As soon as you welcome a new child into the world, your mind becomes a whirl of various appointments and important, can't-miss milestones designed to keep your new bundle of joy on track. While new moms and dads may fret over the color and consistency of their baby's poop or whether or not they can fully get their little one on solids, ensuring your child can talk at the correct age is always a top priority. Although many kids start babbling at a young age (we're talking as early as 4 months old!), according to experts, there's a window of time — usually between 18 and 24 months — when they should start to get chatty.
Concerned that your child might be behind in terms of reaching this milestone? We spoke with Lindsey Pauline, MA, program manager of clinical therapies and speech pathology at the Nationwide Children's Hospital, in Columbus, OH, to learn what parents should do if their children are struggling to babble or full-on speak. Believe it or not, 10 percent of children will experience a speech delay, so it's important to keep in mind that kids can develop their speaking skills at various times. The best thing parents can do is try to get ahead of it.
What to Look For in Children Between 3 and 6 Months Old
Although your children aren't able to form full-fledged words just yet, they should be expressing what they want and how they feel in other ways.
"We look for babies to start making some sounds, babbling, and for that to really to increase in that 3- to 6-month period," Lindsey explained. "More importantly, you want to see that they're starting to hear and understand. They're looking in the direction of sound. They're looking when you point. When you walk in the room, they're looking at you. They start to smile, even feeding is communication. Babies often cry when they see the person that usually feeds them, they're looking towards them or trying to get their attention because at that age they really want to be fed."
Parents whose child isn't being as communicative during this stage might want to head to the pediatrician to get their baby's hearing and vision checked out. "A child may not respond if they can't hear," Lindsey explained. "We really look in that early time frame to see if they're recognizing familiar people and objects and a body language change." While the thought of your little one having hearing damage is certainly concerning, it could be the result of multiple ear infections or a blockage of some sort. "Maybe they've had some ear infections and they're not hearing you," Lindsey said. "They're not really responding because they don't hear you come in the room. You should also get their vision checked. Maybe they're not responding to you because they don't see you in the room."
What to Look For in Children Between 12 and 15 Months Old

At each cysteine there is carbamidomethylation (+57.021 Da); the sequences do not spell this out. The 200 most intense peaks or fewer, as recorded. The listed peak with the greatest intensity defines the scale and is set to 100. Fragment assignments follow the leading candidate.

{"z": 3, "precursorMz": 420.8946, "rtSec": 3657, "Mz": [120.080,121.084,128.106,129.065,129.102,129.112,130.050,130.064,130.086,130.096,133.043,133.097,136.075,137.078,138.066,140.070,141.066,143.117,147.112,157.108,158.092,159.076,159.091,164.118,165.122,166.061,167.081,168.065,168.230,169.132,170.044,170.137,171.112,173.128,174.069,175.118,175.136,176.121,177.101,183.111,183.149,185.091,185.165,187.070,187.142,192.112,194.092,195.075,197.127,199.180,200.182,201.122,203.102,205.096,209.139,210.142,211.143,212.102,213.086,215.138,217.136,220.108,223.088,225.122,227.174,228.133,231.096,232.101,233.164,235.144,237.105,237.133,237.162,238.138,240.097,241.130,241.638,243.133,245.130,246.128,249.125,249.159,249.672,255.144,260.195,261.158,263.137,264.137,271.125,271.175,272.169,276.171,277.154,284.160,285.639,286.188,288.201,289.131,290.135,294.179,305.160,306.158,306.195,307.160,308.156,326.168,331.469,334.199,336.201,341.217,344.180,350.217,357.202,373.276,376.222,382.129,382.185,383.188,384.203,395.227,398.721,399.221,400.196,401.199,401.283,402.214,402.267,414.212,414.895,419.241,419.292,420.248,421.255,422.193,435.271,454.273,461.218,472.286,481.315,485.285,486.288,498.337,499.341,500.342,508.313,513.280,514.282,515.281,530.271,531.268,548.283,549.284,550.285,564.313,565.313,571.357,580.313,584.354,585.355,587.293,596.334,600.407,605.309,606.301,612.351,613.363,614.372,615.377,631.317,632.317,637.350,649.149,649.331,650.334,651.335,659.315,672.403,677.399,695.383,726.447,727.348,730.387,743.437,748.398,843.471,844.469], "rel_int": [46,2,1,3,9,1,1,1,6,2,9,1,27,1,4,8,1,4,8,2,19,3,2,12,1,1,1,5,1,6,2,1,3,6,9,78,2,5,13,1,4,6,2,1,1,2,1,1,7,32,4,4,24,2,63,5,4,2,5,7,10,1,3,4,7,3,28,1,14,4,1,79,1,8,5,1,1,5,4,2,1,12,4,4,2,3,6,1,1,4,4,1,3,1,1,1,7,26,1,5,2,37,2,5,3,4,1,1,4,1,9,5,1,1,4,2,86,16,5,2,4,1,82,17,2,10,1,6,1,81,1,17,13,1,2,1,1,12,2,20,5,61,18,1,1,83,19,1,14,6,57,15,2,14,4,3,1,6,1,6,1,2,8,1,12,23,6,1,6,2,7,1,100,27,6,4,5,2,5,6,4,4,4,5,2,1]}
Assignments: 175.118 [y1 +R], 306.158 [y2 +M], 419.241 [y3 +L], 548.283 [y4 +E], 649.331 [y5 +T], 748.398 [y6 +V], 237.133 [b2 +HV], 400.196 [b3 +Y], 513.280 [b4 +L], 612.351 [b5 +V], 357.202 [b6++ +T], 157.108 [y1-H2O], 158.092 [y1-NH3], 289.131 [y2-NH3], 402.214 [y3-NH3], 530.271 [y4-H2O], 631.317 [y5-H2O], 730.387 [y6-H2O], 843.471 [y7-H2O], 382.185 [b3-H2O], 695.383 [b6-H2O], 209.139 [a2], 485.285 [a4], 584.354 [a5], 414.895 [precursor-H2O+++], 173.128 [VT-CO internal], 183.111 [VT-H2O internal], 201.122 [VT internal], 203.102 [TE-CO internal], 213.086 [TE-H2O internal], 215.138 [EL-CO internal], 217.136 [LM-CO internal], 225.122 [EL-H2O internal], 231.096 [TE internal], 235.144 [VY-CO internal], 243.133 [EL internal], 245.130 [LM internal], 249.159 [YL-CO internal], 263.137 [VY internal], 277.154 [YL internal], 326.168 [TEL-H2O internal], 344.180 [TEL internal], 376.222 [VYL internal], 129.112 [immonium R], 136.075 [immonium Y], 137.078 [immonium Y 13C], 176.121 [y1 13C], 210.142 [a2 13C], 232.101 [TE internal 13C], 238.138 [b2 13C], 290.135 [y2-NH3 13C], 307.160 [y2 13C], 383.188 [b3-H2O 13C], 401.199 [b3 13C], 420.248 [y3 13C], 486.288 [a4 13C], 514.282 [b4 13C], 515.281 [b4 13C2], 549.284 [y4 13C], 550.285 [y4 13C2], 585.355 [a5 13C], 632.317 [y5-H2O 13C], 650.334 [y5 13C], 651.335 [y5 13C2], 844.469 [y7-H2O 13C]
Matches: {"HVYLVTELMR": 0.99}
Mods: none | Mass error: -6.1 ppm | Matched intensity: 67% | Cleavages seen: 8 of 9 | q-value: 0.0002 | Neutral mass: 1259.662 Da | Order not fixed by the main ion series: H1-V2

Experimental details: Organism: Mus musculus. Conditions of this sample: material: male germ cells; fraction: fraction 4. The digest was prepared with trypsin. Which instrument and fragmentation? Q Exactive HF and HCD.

According to Kids Health, children between 12 and 15 months old should show signs of early communication. "Kids this age should have a wide range of speech sounds in their babbling — like p, b, m, d, or n — begin to imitate sounds and words they hear, and often say one or more words (not including 'mama' and 'dada')," the website says. "Nouns usually come first, like 'baby' and 'ball.' They also should be able to understand and follow simple one-step directions."
What to Look For in Children 2 Years and Older
Although many children can say about 20 words by the time they hit 18 months, some children utter their first word even earlier. "Some 7- and 8-month-olds may come up with some first words, but it's absolutely not something that we would expect," Lindsey explained. Experts at Kids Health say that by around the age of 2, most children are combining words to make short, simple phrases like "baby crying" or "Daddy big." Additionally, a 2-year-old should be able to identify common objects in person and in pictures; point to eyes, ears, or nose when asked; and follow two-step commands like, "Please pick up the toy and give it to me."
What to Do If You Expect a Speech Delay
First and foremost, parents should make an appointment with a healthcare provider ASAP. Furthermore, they should make every effort to read to their kids as early as possible. "Getting them on your lap reading," Lindsey advised. "Especially in that 3 months to 7 month range. It's a great time to start reading because they can't really turn the pages or run away from you yet. And if you start that routine, they really start to get the sense that communication and reading and verbalization is a part of our lives together."
Lindsey also believes that using pretend play can help children improve their speech and language skills. "The first thing you're going to do is find 10 minutes a day that you're just going to sit with your baby and play with them using a toy," Lindsey explained. "Maybe it's a little toy doggy and you're going to make the doggy jump, then you're going to bounce the dog off their nose and you're going to let the doggy fall and you're going to talk while you play. Within a couple days or weeks of playing and talking with your child, you'll probably start to see improvement."
Additionally, responding to your little one can go a long way. "If your child just is walking around and goes, 'ah,' you're going to say, 'Oh doggy. You want doggy? Here you go,'" Lindsey said. "Your child will learn that when he or she makes a sound, it tells their parent or caregiver something." Making it a point to speak with your child and not at them is also crucial. "Ask your child questions. And even if they're not responding, expect a response and say, 'Oh. Oh you did. Oh, do you want this? Oh, OK, I'll get you this,'" Lindsey suggested. "Even if they're not responding so that the child starts to learn that routine, because it may not be that the child is having trouble learning words, they just don't have an opportunity to talk."